7. That’s $5 billion Americans are burning merely to comply the law. And that’s not even touching what corporations pay.

    Or what it costs to operate the IRS. What a disgrace.

  8. $10.7 billion.

    (page “drei” from hier ACHTUNG! PDF!!!!!!!!)

  9. The flat tax is going nowhere. I can just see Steve Forbes, and relatively rich congressmen, telling most people they will now pay a higher rate, while they enjoy a new lower rate. The Sales Tax with poverty level rebates is the freedom lovers tax of choice.

  10. VM,

    Okay, so we’re up to approximately $15.7 billion. And I think the cost of tax lawyers and accountants for business filers is much, much, much higher than $5 billion. There’s also the less tangible expense associated with all of the individuals and business employees who have to waste time with collecting documents, dealing with paperwork, etc.

    And there’s that whole business about what the Feds are spending my money on, not to mention the fun and games that the states like to play in revenue hunting and gathering.

  11. It’s an unholy mess.

  12. “Flat Tax” as in “everyone’s in the same tax bracket” wouldn’t simplify the tax code. What would simplify it is getting rid of almost all of the little potential deductions and reportage requirements.

    I’d accept deductions for having kids, and tax-free retirement and education accounts. And 2-3 income brackets. That’d reduce things to a double-sided 8.5×11 page, which is about as simple as could be asked for.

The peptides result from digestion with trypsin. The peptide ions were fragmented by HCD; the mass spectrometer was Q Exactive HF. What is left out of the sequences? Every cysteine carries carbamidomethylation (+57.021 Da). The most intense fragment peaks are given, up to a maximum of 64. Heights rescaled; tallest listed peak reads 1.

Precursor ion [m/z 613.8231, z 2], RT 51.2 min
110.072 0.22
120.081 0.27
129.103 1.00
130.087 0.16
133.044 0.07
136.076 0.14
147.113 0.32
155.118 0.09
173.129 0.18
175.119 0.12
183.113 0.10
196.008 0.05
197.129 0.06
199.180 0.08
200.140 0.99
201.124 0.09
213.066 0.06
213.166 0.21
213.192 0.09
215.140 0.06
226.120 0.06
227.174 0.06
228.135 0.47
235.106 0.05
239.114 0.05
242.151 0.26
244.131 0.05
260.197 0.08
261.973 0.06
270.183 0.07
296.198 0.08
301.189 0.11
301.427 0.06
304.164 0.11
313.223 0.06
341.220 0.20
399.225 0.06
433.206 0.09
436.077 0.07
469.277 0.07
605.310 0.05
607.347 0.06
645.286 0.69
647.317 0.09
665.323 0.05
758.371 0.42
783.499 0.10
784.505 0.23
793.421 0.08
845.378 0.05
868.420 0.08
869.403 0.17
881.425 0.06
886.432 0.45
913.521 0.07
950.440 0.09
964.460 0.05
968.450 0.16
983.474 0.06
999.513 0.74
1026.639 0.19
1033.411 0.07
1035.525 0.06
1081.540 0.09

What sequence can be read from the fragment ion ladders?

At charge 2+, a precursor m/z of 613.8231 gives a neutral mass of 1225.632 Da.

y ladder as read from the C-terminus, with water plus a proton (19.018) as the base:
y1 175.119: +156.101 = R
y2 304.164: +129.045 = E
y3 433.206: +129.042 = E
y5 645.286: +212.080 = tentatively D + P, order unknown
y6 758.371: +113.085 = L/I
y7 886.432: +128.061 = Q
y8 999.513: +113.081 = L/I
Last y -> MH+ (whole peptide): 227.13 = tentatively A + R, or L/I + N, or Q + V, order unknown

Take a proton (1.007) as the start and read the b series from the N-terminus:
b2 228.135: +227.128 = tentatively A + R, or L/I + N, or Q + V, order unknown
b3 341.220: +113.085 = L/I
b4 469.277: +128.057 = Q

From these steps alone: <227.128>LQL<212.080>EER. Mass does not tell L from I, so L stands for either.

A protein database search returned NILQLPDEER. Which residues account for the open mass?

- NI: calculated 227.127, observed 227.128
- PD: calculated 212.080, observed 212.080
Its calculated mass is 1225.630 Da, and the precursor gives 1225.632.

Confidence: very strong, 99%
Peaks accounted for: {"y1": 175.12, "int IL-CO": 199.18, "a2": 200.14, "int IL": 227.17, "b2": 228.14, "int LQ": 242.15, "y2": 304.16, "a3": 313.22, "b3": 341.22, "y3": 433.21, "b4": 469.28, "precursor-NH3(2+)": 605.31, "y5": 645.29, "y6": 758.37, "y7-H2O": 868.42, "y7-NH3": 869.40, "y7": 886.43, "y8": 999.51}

Oh, and social security tax isn’t auto-removed from the payroll, but explicitly added to the income tax % you pay. So people know what they’re paying for it.

  13. I don’t see that much point to a flat tax with lots of deductions. Either make it crazy simple, or do something else. Maybe a national sales tax makes more sense, if it replaces the income tax.

    There’s also the valid point of ending payroll deductions and letting us write that big, fat check every year. Ouch!

  14. Reagan did a good thing in 1986. It took some real political courage to stand up for conservative principle over corporatist self-interest.

    We won’t see Bush doing anything like that.

  15. “The Fair Tax Book”

    read it. seriously

  16. Neal, aren’t you busy enough hacking your new book?

  17. 1: Total up your income
    2: How many people are in your family, including all legal dependants, yourself and your spouse?
    3: Multiply line 2 by $12000
    4: Subtract line 3 from line 1. If less than zero, enter zero.
    5: Multiply line 3 by 30%
    6: Send us the check. Thank you very much

    Automatically adjust the $12000 for inflation, and require a 2/3 majority of both the House and Senate to revise it otherwise.

    Fair and simple. Hard to manipulate politically, because you have to raise EVERYONE’S taxes. Democrats would hate it, even though it really would produce about the same net taxes for most people as the current system.

  18. Hard to manipulate politically, because you have to raise EVERYONE’S taxes.

    Step one: amend it to include a sur-tax on “luxury” incomes. Guaranteed to pass a Dem Congress.

    Step two: amend it to give a tax break for CO2 reduction schemes. Guaranteed to to pass a Dem Congress. Hell, Ron Bailey would support it.